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Mohit Athwani

MA The fact that this problem could be solved with recursion made me think about the optimal substructure of this problem. As it turns out, this problem has one and can be solved using dynamic programming.

To solve using dynamic programming, we will construct a table of dimension `NxM`, where `N` is the length of the string and `M` is the length of the pattern.

So, given the string `abc` and patter `a•c`, we construct a table:

 a • c a [0,0] [0,1] [0,2] b [1,0] [1,1] [1,2] c [2,0] [2,1] [2,2]

With the table above, we are missing one very important aspect of the problem. The base case!

To accommodate for the base case which is explained in my previous post, we need a table of size `(N+1)x(M+1)`

 a • c T F F F a F [1,1] [1,2] [1,3] b F [2,1] [2,2] [2,3] c F [3,1] [3,2] [3,3]

In the above table, only `[0,0]` is `True` and all other values in the corresponding row and column are `False` satisfying the base case.

Solving for `[1,1]`, we see that `s[i] == p[j]`, so `T[i][j]` will be `True` iff the previous state of the problem, i.e empty string satisfies empty pattern `T[i - 1][j - 1]` is `True`.

Solving for `[1,2]`, we see that `p[j] == '•'`, so `T[i][j]` will be `True` iff the previous state of the problem, i.e empty string satisfies pattern `a•` is `True`.

Solving for `[1,3]`, `s[i] != p[j]` hence `T[i][j] = False`.

 a • c T F F F a F T F F b F [2,1] [2,2] [2,3] c F [3,1] [3,2] [3,3]

Solving for `[2,1]` is similar to solving for `[1,3]`

Solving for`[2,2]`, we see that `p[j] == '•'`, so `T[i][j]` will be `True` iff the previous state of the problem, i.e. string `a` satisfies pattern `a` i.e. `T[i - 1][j - 1]`.

Moving on, our final table looks something like:

 a • c T F F F a F T F F b F F T F c F F F T

We see a pattern arising here,

`T[i][j] = True when (s[i] == p[j] || p[j] == '•')`

Let’s make things a little more complicated. Let’s try to solve the pattern `a*b` with the string `aaab`. Like before, the initial state of the table would look like this:

 a * b T F F F a F [1,1] [1,2] [1,3] a F [2,1] [2,2] [2,3] a F [3,1] [3,2] [3,3] b F [4,1] [4,2] [4,3]

If you think about it, the cell in `[0,2]` should be `True` since an empty string can technically satisfy the pattern `a*`, so this is another special condition that needs to be accounted for when solving this problem using dynamic programming. Another example for this special case would be a pattern like `a*b*c*`.

Let’s look another example where the string is `abbc` and pattern is `a•*c`. The matrix for this example would look like:

 a • * c T F F F F a F [1,1] [1,2] [1,3] [1,4] b F [2,1] [2,2] [2,3] [2,4] b F [3,1] [3,2] [3,3] [3,4] c F [4,1] [4,2] [4,3] [4,4]

Solving for `[1,1]` is easy and can be taken from the recurrence relation derived above.

Solving for `[1,2]` is also easy and can be derived from the recurrence relation above.

Solving for `[1,3]` is a bit more complicated since `p[j] == '*'`. There are two ways the pattern `a•*` can be satisfied:

1. If the string from “`0. . .i“` matches the pattern from “`0. . .j-2“`, i.e considering 0 occurrences of the character before the “`*“`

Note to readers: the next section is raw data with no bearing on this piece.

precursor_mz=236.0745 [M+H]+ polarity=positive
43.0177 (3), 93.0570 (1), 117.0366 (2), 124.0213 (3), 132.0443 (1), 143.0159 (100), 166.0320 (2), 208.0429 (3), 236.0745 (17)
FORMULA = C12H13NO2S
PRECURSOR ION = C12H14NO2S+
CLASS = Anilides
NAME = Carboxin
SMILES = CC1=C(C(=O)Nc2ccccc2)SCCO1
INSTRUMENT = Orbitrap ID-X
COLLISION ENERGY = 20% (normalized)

2. If the previous state of the string satisfies the current pattern and “`s[i] == p[j-1] || p[j – 1] == “•”“`

In the case of `[1,3]`, we check to see if the string `a` satisfies the pattern `a`, in this case it is `True`.

Solving for `[1,4]` is pretty straight forward.

At the end of this iteration, our matrix looks like:

 a • * c T F F F F a F T F T F b F [2,1] [2,2] [2,3] [2,4] b F [3,1] [3,2] [3,3] [3,4] c F [4,1] [4,2] [4,3] [4,4]

Solving for `[2,1]` is similar to what we’ve seen before. The string `ab` cannot match the pattern `a`.

Solving for `[2,2]`, the first recurrence relation holds, i.e `ab` can match `a•` iff `a` matches `a`.

`[2,3]` is where things get a little complicated but we should be able to solve it with the help of the 2 conditions listed above.

Does the string `ab` match the pattern `a`? Condition 1 is False.

Is `string[i] == pattern[j - 1] || pattern[j - 1] == "•"` ? `True`. So does the string `a` satisfy the pattern `a•*`? `True`. Therefore, `[2,3]` is `True`.

Solving for `[4,3]` you’ll realize that using the 2 conditions above, we get the value `True`, but in reality it should be `False`. I guess this is a flaw of the algorithm. So moving on, solving for `[4,4]` is pretty straight forward as well.

At this point, our table should look like:

 a • * c T F F F F a F T F T F b F F T T F b F F F T F c F F F T T

To account for the case where the pattern is `a*` or `a*b*c*` and similar, we have to do some preparation before we start generating actual table values. If you think about it, an empty can string can satisfy the patterns above, so in the 0th row of the matrix we should do `if p[j] == '*' { T[j] = T[j-2] }` and this will set the value to `True` at all the columns where there is a `*` and if the empty string can satisfy the pattern.

Space and Time Complexity:

Other than the space and time complexity taken up by the Swift String API to generate substrings, the time and space and complexity of this algorithm is O(NM)

The problem is taken from Leetcode

Solution hosted on Github